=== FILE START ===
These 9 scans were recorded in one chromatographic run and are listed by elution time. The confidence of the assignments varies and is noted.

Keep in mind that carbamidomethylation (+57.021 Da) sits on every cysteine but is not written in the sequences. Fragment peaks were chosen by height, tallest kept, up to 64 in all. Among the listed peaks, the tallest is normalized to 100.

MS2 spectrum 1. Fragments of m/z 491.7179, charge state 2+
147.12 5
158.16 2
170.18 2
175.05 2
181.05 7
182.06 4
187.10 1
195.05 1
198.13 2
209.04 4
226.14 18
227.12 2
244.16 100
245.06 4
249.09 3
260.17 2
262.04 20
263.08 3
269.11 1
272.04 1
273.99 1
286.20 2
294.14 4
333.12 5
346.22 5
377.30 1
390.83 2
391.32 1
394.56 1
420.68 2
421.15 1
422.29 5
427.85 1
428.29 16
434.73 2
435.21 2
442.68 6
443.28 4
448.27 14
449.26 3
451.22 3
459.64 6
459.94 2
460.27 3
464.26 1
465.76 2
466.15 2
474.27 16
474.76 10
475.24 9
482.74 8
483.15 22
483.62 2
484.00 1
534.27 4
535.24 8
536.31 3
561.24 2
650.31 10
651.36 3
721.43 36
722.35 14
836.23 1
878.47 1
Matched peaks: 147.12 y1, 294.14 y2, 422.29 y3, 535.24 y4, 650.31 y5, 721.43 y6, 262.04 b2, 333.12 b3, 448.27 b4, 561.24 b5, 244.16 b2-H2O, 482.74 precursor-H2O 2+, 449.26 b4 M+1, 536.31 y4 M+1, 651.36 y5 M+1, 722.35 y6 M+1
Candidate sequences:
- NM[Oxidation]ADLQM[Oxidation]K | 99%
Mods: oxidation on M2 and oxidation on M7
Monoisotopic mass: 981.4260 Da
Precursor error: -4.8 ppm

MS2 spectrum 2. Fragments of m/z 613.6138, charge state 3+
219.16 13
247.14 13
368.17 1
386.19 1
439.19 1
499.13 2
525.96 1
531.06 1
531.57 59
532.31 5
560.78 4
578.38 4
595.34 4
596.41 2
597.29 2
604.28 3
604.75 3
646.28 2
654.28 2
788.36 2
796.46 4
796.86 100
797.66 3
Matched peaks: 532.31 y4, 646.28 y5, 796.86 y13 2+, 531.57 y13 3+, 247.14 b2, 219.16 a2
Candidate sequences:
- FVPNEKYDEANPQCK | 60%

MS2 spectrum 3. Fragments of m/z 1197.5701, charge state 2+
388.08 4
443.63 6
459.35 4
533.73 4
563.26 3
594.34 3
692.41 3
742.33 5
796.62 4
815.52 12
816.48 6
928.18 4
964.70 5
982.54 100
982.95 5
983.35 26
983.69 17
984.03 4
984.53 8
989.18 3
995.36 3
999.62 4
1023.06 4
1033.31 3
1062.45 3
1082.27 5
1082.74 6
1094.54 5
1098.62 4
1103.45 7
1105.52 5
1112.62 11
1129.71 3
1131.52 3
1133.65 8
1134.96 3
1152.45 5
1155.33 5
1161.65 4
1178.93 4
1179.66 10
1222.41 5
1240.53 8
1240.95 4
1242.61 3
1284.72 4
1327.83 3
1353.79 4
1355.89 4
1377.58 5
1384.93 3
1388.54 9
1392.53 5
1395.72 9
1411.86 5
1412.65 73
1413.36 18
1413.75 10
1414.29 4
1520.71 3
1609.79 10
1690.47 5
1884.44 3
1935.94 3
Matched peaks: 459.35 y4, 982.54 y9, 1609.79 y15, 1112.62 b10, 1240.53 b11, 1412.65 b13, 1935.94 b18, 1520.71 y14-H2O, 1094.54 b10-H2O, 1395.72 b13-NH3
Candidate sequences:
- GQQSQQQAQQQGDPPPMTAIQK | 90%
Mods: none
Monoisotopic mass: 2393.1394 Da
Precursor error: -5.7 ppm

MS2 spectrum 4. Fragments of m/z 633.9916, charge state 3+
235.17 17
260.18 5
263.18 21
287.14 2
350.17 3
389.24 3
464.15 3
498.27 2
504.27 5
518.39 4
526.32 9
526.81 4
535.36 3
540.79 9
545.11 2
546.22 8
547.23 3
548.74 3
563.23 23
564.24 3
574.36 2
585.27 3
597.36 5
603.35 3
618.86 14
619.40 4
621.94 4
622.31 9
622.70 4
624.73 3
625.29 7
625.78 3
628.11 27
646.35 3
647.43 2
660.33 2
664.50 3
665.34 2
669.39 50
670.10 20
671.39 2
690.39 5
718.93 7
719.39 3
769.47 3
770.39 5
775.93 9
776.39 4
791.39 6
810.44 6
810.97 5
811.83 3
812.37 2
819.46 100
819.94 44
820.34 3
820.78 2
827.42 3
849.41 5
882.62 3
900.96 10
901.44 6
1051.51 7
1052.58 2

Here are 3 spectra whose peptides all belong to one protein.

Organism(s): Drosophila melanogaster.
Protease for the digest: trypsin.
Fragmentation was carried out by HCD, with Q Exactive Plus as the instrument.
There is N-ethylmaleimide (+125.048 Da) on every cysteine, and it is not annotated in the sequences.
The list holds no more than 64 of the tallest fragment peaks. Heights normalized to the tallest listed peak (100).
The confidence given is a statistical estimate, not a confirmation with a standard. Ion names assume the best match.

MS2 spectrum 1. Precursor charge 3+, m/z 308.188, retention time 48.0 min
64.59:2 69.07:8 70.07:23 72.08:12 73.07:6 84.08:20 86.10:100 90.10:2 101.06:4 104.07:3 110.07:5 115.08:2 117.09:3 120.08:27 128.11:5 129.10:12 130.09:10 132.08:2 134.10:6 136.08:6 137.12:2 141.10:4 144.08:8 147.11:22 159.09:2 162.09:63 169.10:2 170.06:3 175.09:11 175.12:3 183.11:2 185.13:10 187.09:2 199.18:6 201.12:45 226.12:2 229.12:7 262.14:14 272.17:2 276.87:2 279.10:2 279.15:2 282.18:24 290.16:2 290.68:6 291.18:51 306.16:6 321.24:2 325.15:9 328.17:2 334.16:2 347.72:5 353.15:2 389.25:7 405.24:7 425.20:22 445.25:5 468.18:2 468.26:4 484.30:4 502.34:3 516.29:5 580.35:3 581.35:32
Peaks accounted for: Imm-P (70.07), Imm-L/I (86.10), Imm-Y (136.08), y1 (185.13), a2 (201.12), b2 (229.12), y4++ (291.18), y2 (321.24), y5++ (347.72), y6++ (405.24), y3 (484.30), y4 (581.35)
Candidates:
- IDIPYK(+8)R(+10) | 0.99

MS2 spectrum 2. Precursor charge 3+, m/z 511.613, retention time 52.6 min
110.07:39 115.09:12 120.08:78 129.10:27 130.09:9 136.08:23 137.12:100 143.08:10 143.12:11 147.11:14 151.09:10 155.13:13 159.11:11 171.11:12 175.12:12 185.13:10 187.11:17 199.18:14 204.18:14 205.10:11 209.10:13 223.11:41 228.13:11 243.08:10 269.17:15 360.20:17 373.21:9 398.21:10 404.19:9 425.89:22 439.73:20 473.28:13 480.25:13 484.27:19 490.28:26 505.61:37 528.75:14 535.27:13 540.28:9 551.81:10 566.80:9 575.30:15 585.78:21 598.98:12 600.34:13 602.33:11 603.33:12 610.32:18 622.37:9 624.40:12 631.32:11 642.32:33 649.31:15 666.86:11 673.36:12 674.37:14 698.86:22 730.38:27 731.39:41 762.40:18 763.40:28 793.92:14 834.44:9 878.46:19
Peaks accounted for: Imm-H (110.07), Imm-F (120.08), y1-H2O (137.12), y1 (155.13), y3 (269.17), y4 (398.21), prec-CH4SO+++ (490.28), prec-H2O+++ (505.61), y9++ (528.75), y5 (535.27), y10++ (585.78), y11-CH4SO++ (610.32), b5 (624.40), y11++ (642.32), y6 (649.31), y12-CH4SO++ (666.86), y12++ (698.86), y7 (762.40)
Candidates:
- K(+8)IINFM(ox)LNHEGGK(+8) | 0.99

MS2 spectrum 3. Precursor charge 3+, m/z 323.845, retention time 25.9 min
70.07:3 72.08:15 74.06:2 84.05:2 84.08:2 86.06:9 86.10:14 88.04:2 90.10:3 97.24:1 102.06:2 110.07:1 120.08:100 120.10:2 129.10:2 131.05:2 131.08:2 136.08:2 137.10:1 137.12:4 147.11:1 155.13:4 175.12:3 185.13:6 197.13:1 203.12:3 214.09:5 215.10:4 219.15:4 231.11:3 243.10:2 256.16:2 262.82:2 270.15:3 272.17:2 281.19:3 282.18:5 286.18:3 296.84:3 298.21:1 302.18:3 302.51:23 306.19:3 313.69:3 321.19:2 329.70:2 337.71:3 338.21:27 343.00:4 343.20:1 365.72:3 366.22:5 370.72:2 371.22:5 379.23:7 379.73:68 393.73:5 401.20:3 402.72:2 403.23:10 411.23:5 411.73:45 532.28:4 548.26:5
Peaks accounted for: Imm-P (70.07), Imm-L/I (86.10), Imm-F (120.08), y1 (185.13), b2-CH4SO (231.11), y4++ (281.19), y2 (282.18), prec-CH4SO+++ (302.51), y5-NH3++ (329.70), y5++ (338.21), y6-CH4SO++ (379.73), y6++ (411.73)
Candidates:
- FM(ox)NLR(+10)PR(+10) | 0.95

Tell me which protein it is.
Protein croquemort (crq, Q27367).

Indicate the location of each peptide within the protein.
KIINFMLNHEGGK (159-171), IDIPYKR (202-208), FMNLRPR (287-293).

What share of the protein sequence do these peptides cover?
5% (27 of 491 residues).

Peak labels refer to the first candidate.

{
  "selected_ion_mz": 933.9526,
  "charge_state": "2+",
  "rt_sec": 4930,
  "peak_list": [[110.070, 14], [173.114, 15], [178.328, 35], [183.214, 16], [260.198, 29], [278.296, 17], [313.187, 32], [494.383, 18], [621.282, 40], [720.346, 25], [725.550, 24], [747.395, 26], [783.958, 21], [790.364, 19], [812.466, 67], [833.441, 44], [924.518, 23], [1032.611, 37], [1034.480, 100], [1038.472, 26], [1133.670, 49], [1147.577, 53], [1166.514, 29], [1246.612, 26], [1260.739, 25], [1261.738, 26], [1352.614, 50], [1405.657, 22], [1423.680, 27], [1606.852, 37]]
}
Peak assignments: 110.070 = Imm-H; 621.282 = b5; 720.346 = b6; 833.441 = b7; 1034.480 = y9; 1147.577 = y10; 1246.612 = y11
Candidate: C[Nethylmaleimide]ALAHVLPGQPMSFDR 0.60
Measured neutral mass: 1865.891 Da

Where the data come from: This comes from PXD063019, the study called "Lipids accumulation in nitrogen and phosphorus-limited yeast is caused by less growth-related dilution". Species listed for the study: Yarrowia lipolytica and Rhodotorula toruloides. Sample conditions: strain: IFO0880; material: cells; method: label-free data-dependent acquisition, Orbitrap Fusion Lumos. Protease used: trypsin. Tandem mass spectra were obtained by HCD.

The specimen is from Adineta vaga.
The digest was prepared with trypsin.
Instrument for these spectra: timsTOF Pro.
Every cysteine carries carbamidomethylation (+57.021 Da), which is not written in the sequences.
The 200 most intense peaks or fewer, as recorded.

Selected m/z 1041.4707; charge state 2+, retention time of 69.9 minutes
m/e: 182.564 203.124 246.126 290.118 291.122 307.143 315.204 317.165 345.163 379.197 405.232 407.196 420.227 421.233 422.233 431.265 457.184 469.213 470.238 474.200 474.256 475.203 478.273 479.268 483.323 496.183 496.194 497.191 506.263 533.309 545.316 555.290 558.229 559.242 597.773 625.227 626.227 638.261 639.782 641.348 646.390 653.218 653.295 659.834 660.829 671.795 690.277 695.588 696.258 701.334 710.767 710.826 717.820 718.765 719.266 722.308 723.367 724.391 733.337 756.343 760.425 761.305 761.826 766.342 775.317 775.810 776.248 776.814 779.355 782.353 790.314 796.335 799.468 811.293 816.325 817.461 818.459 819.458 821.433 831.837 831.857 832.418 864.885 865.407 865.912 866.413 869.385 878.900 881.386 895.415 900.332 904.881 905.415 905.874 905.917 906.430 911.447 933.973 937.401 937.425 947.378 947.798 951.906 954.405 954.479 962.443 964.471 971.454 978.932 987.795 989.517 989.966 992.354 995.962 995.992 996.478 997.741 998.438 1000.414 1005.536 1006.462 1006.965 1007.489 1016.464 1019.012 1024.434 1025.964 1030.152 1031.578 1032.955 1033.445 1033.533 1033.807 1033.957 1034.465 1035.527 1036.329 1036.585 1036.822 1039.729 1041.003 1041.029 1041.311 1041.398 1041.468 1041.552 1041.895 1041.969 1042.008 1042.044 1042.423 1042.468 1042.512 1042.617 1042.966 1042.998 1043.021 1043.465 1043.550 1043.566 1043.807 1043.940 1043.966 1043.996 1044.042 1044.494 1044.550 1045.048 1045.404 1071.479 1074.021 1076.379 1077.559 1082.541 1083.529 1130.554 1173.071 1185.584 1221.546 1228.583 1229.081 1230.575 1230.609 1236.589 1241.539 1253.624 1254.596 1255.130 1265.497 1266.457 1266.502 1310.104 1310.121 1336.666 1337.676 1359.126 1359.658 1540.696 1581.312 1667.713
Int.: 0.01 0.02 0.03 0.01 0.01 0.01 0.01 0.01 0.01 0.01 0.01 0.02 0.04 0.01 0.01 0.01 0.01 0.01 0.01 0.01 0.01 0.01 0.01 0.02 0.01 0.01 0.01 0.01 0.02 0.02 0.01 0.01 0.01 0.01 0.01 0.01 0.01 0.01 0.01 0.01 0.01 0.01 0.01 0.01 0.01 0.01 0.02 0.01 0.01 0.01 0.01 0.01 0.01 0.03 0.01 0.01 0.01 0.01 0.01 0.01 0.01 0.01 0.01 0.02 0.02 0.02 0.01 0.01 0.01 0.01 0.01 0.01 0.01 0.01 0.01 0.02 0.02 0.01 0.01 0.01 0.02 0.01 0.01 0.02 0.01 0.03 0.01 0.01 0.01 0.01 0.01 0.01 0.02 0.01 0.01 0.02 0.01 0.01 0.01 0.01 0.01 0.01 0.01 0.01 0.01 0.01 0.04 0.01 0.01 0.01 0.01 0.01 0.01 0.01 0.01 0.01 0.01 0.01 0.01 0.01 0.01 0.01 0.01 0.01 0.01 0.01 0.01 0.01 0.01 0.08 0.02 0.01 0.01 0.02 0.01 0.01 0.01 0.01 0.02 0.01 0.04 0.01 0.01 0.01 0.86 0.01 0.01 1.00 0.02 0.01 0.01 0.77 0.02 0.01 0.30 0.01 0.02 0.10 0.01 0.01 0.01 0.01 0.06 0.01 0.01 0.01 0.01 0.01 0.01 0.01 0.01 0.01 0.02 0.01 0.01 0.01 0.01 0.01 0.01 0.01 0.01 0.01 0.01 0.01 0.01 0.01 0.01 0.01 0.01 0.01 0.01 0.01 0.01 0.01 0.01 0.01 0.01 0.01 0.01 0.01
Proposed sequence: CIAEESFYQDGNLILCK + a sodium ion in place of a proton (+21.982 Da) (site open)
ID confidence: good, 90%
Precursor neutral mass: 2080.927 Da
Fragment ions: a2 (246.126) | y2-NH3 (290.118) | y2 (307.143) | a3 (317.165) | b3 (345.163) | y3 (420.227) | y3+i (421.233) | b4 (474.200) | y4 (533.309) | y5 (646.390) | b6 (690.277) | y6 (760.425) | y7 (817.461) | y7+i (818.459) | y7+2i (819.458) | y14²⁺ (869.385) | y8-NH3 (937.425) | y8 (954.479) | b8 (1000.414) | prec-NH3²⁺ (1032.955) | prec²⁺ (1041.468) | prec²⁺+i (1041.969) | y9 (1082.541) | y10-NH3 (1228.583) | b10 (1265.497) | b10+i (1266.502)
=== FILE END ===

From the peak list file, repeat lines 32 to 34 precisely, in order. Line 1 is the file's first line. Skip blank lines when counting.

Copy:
394.56 1
420.68 2
421.15 1